Rather than just do the mirror of the instructions (i.e. you can see the bias tape from the outside but not the inside) I have completely encased the raw edges with bias tape – so you can see it from both sides.
Bear in mind though that if you want to go down this route of having exposed bias things will be a little different:
- The bias tape you’ll need will have to be 1 inch wide, in order to be able to fit around both sides of the raw edge – alternatively, you can use 1/2″ bias and only have it sit on the outside of the garment (I used 1″ so you can see the tape on both sides)
- You’ll need to decide what to do with the 5/8″ seam allowance on the shoulder/neck edges – usually this would be folded back underneath the bias tape on the inside, so if you instead wrap your bias tape around the raw edge, decide whether you want to cut away the seam allowance (to what would have been the stitching line) or leave it be. I left mine, I didn’t trim it – but I think that on the next one I make I will trim it off to make the shoulder straps a little narrower (the width they would have been, had I have followed pattern instructions).
I have bound all seams inside with bias tape too, because, why not? I bought a whole roll of the stuff so just went to funkytown with it. I may have perhaps gone a smidge crazy but it was like a tube of Pringles… once you pop you can’t stop. Anyway, it goes with the bias on the outside edges, so we’re all matchy-matchy.
The pattern is designed for an invisible zip, but those of you that know me will know that I don’t do subtle… why do something quietly when you can do it with pomp and circumstance and a brass band. Instead I went for an exposed zip with gold teeth – which worked a lot better on this dress than it did recently on my Chardon Skirt, read about that shambles here. (FYI regular readers: revamping of that skirt its currently in progress).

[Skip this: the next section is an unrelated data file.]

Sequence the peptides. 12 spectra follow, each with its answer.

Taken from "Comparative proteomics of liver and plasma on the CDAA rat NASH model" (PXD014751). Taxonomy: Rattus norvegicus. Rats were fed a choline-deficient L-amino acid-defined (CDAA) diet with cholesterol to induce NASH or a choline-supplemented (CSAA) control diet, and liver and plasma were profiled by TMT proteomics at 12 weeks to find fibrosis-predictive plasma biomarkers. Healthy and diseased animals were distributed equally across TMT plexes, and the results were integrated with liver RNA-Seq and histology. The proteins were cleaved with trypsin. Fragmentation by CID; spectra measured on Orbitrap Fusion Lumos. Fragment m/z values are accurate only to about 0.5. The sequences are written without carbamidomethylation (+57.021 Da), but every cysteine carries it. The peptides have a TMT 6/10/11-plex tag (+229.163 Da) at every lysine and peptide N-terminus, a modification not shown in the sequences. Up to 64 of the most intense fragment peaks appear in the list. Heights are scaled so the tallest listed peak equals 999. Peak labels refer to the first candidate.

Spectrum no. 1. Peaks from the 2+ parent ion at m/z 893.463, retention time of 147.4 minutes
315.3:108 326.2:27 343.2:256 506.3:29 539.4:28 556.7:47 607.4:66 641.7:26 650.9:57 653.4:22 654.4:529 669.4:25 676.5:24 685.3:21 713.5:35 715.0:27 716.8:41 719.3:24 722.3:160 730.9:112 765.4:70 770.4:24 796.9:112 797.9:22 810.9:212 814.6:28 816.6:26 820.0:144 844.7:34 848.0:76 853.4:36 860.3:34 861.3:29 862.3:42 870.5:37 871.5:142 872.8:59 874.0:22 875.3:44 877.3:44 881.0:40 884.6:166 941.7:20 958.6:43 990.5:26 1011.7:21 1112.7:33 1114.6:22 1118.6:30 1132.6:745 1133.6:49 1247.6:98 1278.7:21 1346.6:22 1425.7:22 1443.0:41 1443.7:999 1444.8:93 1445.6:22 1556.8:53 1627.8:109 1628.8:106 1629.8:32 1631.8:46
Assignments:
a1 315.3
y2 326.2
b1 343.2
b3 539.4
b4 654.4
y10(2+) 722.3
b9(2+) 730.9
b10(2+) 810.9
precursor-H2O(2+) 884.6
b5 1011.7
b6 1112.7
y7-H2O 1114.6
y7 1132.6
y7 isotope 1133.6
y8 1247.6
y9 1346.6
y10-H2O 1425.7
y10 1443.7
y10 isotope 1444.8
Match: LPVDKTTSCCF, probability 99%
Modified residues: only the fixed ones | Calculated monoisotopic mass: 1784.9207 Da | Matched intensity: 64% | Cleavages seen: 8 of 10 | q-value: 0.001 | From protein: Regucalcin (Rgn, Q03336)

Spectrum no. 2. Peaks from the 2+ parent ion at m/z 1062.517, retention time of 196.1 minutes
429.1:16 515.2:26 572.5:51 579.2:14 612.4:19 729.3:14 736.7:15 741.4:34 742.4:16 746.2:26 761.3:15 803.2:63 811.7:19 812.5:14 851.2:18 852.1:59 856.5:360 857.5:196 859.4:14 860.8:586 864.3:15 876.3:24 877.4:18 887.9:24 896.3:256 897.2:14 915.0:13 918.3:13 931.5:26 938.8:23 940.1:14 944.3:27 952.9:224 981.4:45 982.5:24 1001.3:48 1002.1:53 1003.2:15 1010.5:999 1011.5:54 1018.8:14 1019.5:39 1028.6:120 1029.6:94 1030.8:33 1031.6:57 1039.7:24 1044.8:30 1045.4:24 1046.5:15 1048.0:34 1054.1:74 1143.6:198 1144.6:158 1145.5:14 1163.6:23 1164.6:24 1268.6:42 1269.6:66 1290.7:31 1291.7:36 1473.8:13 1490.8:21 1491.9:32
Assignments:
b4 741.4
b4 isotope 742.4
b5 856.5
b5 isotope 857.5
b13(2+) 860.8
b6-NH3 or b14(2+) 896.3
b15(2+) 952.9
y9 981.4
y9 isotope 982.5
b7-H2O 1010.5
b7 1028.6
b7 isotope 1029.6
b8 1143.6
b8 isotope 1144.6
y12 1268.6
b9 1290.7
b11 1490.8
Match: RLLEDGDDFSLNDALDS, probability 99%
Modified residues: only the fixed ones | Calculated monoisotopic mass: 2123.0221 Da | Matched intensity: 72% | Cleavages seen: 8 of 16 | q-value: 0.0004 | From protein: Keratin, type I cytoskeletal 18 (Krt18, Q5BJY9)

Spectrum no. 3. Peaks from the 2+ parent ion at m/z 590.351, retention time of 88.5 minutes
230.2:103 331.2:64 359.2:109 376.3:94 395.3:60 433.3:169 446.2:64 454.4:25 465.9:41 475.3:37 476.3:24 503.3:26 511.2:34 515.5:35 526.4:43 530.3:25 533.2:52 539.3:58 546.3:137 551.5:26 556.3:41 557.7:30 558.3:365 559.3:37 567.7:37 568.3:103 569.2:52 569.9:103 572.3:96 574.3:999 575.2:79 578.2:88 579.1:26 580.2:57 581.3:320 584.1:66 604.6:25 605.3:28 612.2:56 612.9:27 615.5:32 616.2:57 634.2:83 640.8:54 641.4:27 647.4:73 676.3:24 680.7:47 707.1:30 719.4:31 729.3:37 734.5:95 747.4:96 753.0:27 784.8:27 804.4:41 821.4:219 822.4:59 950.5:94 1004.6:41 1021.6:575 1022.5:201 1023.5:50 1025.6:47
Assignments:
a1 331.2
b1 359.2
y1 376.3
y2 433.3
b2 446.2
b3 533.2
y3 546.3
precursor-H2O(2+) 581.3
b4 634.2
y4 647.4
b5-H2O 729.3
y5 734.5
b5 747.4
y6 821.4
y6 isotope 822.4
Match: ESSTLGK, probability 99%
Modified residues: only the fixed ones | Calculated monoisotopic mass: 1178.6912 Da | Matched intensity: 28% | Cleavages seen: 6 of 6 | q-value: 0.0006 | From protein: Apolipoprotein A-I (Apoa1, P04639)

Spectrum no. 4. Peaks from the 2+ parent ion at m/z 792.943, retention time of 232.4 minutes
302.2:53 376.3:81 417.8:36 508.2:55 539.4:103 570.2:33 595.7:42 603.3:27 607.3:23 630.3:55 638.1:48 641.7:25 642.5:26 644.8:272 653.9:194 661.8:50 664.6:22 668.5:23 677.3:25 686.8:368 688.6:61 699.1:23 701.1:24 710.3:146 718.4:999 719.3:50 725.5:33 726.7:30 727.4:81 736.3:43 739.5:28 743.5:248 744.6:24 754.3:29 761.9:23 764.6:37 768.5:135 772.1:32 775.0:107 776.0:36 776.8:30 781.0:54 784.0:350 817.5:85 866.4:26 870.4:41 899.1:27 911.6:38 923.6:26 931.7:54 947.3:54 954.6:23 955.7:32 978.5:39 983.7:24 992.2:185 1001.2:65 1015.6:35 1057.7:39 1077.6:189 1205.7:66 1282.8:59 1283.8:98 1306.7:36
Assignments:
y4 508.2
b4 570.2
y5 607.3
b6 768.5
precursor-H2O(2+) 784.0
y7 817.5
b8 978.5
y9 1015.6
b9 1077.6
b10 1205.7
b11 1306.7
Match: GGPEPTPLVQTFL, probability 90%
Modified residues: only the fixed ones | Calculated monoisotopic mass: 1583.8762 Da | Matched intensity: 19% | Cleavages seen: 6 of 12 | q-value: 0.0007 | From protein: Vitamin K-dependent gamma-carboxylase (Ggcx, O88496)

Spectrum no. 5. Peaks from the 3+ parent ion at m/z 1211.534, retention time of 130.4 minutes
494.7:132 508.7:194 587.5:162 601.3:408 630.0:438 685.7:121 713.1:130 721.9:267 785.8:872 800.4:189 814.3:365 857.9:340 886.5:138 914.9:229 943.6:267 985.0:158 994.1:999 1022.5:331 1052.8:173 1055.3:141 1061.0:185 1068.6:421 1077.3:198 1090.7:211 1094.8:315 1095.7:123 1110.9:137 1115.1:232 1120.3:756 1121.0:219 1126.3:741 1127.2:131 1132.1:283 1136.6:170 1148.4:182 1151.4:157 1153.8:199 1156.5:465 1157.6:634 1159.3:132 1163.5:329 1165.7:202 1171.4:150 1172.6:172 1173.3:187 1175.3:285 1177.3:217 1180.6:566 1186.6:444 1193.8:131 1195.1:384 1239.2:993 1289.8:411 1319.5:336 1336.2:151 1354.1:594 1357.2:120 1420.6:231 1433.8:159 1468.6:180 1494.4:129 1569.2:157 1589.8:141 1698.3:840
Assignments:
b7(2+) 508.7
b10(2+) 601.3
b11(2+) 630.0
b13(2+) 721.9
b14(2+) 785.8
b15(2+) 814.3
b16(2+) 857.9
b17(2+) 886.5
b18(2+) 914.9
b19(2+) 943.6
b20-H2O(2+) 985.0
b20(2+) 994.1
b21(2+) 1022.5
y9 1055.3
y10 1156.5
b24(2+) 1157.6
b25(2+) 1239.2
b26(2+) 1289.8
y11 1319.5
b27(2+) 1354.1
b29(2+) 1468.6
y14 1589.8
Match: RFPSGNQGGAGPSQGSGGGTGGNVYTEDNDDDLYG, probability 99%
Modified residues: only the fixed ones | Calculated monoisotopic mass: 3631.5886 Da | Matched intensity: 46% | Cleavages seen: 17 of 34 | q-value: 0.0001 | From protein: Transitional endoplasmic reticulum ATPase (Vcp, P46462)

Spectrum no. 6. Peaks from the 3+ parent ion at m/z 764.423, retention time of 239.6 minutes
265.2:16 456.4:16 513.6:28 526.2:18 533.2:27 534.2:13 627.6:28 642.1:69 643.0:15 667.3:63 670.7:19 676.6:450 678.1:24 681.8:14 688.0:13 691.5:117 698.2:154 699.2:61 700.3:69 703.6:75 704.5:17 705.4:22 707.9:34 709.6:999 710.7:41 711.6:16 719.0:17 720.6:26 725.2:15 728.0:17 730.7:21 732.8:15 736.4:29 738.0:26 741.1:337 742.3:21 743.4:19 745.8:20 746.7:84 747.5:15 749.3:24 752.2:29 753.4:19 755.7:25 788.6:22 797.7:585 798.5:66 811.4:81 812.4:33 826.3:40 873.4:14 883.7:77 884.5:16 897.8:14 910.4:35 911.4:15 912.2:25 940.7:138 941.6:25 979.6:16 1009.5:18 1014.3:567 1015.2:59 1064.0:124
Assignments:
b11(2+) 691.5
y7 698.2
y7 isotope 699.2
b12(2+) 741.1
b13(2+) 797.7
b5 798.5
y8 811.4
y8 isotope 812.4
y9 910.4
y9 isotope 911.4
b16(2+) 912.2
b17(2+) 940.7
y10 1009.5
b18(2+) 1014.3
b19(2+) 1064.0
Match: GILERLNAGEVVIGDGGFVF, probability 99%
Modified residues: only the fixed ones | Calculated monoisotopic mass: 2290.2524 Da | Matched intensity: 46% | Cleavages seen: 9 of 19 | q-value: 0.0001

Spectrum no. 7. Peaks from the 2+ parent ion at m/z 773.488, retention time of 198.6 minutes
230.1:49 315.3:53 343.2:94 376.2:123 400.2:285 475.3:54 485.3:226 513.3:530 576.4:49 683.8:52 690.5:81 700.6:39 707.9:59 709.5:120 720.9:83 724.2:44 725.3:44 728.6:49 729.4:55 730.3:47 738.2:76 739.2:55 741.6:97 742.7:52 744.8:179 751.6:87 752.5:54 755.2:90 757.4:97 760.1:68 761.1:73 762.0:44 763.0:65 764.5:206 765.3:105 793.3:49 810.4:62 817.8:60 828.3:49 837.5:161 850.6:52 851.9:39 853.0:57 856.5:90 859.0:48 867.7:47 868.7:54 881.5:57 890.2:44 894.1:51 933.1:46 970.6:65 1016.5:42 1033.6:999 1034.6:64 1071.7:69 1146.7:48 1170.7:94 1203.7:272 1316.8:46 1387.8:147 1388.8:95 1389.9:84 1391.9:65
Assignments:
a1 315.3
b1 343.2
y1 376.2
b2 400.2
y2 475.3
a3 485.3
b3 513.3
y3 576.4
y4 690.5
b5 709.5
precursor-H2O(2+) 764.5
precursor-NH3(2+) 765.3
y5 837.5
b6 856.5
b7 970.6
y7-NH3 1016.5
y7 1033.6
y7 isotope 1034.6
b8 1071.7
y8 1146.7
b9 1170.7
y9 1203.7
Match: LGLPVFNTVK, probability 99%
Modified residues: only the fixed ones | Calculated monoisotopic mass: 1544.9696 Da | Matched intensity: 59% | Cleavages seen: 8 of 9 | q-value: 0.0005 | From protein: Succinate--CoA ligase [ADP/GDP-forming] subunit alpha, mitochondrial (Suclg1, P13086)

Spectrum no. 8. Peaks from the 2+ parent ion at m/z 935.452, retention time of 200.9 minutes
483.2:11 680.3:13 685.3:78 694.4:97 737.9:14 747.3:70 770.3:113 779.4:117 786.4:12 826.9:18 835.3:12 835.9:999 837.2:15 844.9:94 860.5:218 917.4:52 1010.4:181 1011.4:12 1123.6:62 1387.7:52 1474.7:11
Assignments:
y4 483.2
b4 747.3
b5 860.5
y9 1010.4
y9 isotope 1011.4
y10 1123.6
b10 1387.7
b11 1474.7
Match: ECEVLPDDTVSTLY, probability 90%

And because I just love piping so much and will use it anywhere I can, I went cray-cray with that too. The waistband and pockets were the victims here, but it breaks up the busy print of the dress quite nicely. Usually I would leave out pockets on a dress or a skirt, but as you can see the facing on this particular design I decided to leave them in and seize the piping opportunity.
I didn’t even bother trying to pattern match on this dress, because like so many other Alexander Henry designs the print on this is large-scale and there would have been crazy amounts of wastage. Unless you’re looking really closely you can’t see the seams anyway because they just get lost in the madness.
I really like the way this dress fits me – usually I have to choose sizes based on my bust measurement and then almost always take them in at the waist so I don’t look like I’m wearing a sack. But as Deer and Doe patterns are made for an hourglass shape already, I don’t need to make the adjustments – yay! The waistband hits at my natural waist too, which is always a win.
I’ve firmly decided that Zen Charmer by Alexander Henry is my absolute favourite fabric ever – I also made a skirt (again from a Deer and Doe pattern) and I have another dress being made from it in the works too. I’m not sure I’ll ever get bored with making things from it. And wouldn’t this look totally cool as a tattoo sleeve?! Now that I think about it, I do have a blank arm…
Coming up next week on the blog… my very first guest post! A light and floaty summer dress in an awesome palm print that’s all matchy-matchy with my hair ? Subscribe below to make sure you don’t miss out!